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Handbook of Research on Techno-Entrepreneurship

Edited by François Thérin

Techno-entrepreneurship is broadly defined as the entrepreneurial and intrapreneurial activities of both existing and nascent companies operating in technology-intensive environments. Boasting rich conceptual and empirical contributions by leading international specialists, this highly original Handbook will prove an invaluable tool in advancing our understanding of the theory and practice of research in this emerging area. The expert contributors initially explore the foundations of the field, clearly defining the parameters of techno-entrepreneurship.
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Chapter 13: Virtual Alliances as Coordination and Influence Mechanisms in the Internet Context: Evidence from a Cross-Section of Internet-Based Firms

Lalit Manral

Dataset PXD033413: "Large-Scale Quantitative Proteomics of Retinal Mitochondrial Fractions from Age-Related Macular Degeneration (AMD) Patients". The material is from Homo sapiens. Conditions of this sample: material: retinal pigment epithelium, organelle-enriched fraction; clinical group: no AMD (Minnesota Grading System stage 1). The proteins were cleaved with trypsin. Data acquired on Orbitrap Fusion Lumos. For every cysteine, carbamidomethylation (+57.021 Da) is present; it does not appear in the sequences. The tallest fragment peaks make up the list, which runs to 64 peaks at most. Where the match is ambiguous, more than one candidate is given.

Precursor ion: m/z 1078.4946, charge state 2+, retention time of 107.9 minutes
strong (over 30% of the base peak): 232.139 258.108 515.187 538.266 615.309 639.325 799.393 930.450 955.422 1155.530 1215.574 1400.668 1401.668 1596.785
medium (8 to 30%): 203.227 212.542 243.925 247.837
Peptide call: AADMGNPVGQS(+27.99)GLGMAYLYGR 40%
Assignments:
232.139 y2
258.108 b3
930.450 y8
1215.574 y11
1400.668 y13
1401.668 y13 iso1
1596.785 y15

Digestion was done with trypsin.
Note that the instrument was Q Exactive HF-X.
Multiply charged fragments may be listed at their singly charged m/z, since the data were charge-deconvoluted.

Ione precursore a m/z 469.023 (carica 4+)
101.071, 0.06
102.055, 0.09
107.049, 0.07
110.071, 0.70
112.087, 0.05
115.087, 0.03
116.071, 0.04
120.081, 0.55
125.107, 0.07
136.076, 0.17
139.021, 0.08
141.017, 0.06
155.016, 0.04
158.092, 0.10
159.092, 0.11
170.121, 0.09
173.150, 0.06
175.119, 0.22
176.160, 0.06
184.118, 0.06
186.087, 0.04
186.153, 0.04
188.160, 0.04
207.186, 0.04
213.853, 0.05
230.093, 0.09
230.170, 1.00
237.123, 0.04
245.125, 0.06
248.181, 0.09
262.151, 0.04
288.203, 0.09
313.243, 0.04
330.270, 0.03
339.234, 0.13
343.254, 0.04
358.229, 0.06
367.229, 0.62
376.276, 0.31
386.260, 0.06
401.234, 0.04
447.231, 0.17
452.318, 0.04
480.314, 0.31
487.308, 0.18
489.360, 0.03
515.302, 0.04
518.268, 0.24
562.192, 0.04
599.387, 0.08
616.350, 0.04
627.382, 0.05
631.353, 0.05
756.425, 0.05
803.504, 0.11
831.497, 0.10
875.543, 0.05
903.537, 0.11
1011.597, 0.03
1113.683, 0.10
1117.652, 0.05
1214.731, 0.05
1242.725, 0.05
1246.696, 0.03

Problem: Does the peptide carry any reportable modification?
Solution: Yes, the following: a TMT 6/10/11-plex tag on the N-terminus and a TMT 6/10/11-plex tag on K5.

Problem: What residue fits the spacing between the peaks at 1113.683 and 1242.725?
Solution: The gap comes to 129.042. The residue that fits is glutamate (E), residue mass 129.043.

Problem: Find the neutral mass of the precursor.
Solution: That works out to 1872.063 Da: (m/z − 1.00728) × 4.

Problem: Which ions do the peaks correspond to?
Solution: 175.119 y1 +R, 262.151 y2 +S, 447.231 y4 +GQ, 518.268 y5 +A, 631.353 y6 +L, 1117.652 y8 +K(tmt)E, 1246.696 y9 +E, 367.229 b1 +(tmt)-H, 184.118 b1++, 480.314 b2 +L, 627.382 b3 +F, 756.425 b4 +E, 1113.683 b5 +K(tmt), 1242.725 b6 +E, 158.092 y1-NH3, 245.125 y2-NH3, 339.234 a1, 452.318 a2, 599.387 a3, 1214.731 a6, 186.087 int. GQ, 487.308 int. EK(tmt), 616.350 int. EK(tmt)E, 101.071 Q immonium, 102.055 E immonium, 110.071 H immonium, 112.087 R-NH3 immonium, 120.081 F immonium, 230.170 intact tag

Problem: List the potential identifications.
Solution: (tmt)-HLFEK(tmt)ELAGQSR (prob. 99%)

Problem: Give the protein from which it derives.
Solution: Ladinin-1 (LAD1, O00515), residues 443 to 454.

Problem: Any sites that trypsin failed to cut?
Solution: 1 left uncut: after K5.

13 Virtual alliances as coordination and influence mechanisms in the Internet context: evidence from a cross-section of Internet-based firms Lalit Manral Virtual alliances are options to use tangible or intangible assets owned or controlled by partner firms to provide services. They differ from other alliances in their virtuality (control). Since no partner commits specialized assets to the relationship, their flexibility and ease of switching differs from other forms of inter-firm cooperation. Not confined to virtual firms alone, virtual alliances have been used by a variety of firms to build legitimacy, propagate standards, reach new customers, coordinate with stakeholders and potential partners, and accomplish other purposes. As competitive and organizational phenomena evocative of their era, virtual alliances present novel issues of interest to strategic management research. Virtual alliances should not be confused with conventional strategic alliances or with firms’ outsourcing arrangements in which virtuality replaces ownership of vertically related value-adding operations (Chesbrough and Teece, 1996), a 1980s practice castigated as the hollowing-out of an industrial firm (Jonas, 1985; Bettis, Bradley and Hamel, 1992). Virtual alliances can be horizontal in scope, as well as vertical, and differ from conventional ‘strategic alliances’ in three salient ways: (1) they have no specific partnership commitments to duration and exclusivity, (2) they use partners’ general-use assets, but neither own assets in their own right nor commit themselves to owning them in the future; that is, they are characterized by lack of asset specificity, and (3) they are at...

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